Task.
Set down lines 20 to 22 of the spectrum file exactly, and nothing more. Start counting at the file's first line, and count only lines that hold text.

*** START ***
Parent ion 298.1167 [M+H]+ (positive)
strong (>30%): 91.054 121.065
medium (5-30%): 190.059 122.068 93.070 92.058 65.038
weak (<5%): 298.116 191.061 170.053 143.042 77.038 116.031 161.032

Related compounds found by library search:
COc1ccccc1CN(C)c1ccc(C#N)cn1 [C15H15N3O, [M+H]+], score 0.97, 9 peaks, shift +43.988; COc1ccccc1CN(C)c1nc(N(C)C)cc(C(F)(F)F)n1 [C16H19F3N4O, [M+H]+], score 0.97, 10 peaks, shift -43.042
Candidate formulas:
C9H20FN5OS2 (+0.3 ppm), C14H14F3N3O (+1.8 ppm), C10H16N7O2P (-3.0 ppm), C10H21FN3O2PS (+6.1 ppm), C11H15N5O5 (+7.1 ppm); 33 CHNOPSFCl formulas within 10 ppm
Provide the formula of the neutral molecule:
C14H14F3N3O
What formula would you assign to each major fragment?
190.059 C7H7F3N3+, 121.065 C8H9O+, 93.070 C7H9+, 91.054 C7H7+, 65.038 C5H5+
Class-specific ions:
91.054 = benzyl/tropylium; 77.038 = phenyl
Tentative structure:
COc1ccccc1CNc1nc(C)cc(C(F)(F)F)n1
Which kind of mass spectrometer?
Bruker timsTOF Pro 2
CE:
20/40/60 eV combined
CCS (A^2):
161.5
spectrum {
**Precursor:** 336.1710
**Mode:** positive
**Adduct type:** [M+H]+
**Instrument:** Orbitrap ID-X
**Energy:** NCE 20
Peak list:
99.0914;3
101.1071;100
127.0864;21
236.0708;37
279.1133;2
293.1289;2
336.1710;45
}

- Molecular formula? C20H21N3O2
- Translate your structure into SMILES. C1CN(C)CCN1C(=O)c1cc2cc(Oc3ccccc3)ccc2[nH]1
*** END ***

20/40/60 eV combined
CCS (A^2):
161.5